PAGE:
News flash, LGBTQ+ people are also journalists, writers, magazine employees, photographers, architects, and bakers. AKA the only jobs that exist in romcoms. And we can be pretty darn whimsical when we put our minds to it—see any Pride parade ever. And since we’ve historically been pushed to the margins and sometimes denied traditional carrier paths, LGBTQ people are also skilled at making their own way and thus possess the strong and independent, yet vulnerable traits every romcom protagonist needs. 

Vacation Love Affair.

Write me a queer-friendly tropical local where two people from conservative small towns fall hopelessly in love but know it can never last (or can it?) A secluded cabin the woods where an introverted artist type meets a buff outdoorsy type. A sweet queer romcom set in the quaint French country-side, for no reason other than there should be a cute queer romcom set in the French country-side.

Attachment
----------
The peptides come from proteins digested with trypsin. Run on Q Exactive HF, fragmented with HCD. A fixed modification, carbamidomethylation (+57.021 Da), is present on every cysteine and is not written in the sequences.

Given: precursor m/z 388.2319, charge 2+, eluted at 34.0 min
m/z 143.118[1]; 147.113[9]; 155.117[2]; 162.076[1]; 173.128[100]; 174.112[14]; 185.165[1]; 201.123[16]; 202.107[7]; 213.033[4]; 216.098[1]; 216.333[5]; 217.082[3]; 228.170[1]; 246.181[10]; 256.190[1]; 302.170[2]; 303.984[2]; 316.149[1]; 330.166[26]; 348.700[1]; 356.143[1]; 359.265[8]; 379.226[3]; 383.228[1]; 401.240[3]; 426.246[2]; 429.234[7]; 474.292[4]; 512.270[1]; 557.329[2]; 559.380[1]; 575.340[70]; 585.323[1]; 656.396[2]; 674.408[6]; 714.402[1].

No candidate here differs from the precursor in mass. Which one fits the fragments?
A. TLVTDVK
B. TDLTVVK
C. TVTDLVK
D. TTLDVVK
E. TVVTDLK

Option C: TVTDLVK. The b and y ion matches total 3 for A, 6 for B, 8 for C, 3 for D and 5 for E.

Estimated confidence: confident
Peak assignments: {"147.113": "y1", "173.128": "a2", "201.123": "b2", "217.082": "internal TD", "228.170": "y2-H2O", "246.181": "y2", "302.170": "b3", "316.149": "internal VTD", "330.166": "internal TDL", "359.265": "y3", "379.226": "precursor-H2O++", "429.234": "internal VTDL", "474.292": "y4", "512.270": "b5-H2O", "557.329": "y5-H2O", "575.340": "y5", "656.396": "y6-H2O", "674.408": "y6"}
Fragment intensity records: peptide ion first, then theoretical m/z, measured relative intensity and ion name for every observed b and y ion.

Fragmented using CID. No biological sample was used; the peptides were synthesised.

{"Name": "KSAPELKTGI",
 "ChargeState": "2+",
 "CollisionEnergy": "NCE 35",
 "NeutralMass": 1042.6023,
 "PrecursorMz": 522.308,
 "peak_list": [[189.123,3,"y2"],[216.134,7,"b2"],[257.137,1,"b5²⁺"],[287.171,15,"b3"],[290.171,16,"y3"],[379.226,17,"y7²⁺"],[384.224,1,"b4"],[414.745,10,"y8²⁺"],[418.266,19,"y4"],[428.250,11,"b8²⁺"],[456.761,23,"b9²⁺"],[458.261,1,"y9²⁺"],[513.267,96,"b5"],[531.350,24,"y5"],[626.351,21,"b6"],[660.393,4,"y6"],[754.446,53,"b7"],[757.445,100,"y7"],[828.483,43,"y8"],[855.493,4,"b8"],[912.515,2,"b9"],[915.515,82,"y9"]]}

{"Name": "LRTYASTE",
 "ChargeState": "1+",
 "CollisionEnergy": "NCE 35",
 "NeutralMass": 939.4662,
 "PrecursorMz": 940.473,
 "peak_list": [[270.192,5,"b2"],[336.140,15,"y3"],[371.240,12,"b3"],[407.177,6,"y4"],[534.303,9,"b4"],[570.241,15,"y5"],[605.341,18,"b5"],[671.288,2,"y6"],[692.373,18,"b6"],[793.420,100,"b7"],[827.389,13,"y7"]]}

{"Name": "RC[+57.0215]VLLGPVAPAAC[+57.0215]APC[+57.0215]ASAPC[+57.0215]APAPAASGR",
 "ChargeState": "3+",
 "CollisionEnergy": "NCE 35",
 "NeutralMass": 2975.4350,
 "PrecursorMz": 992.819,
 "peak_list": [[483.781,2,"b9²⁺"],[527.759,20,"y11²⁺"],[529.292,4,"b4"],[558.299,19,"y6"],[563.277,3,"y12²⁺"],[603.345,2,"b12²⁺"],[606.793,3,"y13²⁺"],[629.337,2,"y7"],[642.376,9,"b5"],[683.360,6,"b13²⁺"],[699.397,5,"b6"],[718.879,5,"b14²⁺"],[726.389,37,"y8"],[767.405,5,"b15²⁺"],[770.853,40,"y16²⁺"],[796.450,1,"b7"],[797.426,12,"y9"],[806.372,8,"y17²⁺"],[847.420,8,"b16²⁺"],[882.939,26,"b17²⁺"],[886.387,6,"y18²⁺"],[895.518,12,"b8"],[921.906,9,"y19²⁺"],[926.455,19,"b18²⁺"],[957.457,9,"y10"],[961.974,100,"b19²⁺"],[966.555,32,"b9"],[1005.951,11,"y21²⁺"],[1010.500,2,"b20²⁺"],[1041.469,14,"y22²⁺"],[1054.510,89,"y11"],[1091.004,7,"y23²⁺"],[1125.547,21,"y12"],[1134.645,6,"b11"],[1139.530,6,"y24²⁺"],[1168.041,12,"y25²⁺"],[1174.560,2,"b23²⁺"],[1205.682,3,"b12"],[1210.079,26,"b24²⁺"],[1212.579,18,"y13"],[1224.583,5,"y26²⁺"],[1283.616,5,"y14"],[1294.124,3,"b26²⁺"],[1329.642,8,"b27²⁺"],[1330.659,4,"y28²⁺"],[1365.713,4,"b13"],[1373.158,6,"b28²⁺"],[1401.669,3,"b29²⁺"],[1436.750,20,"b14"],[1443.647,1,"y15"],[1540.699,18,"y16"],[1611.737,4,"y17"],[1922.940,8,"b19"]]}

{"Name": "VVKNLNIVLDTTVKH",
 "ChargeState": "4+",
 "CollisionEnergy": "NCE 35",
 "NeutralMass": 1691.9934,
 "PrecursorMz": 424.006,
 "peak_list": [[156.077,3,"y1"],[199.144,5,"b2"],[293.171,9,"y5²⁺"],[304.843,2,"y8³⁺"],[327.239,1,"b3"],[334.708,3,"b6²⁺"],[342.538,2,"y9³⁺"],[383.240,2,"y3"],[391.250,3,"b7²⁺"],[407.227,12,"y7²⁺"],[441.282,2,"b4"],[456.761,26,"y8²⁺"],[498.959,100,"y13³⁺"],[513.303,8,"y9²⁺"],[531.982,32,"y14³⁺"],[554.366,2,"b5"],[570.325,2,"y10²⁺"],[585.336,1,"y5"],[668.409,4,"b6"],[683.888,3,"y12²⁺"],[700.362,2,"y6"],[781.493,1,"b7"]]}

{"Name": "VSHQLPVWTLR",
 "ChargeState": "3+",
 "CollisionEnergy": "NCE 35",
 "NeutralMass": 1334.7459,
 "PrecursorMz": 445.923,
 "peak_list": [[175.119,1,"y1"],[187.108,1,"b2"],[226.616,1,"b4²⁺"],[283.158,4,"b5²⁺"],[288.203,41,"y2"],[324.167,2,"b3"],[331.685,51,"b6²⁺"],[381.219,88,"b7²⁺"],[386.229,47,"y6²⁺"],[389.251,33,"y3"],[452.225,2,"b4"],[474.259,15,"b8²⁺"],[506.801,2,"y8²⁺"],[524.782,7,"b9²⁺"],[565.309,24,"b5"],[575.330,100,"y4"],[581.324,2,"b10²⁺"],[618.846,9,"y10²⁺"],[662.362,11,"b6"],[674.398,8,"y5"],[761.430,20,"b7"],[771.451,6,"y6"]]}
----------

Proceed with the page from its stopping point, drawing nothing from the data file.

Over-Invested Friends.

Every good romcom needs a quirky bestie over-invested in their friend’s love life and considering how import building community is for LGBTQ+ folks, our lead character should be able to find a slew of supportive pals no problem. And if not, we’ve had so much experience being relegated to the zany sidekick role in so many movies and TV shows we can just support ourselves, thank you very much.

Hilarious Scheming.

Forget tragic tales of coming out, facing rejection and struggling to come to terms with ones identity. We deserve hilarious scheming. Shenanigans. Zingers. Madcap capers. Please, please let us be funny.

The And Yet… Moment.

You know the one. When our hapless lead lists all the reason they definitely absolutely one hundred percent do not have feelings for their mismatched love interest. And then they realize. This moment works particularly well for queer characters. I’ve had complicated feelings for close friends, coworkers, friends of friends, the cute cargo-pants wearing neighbor lady who recently helped me rescue two muddy dogs who’d escaped their yard (Do I have a thing? Yes. Did I write a story about this thing? Also yes.)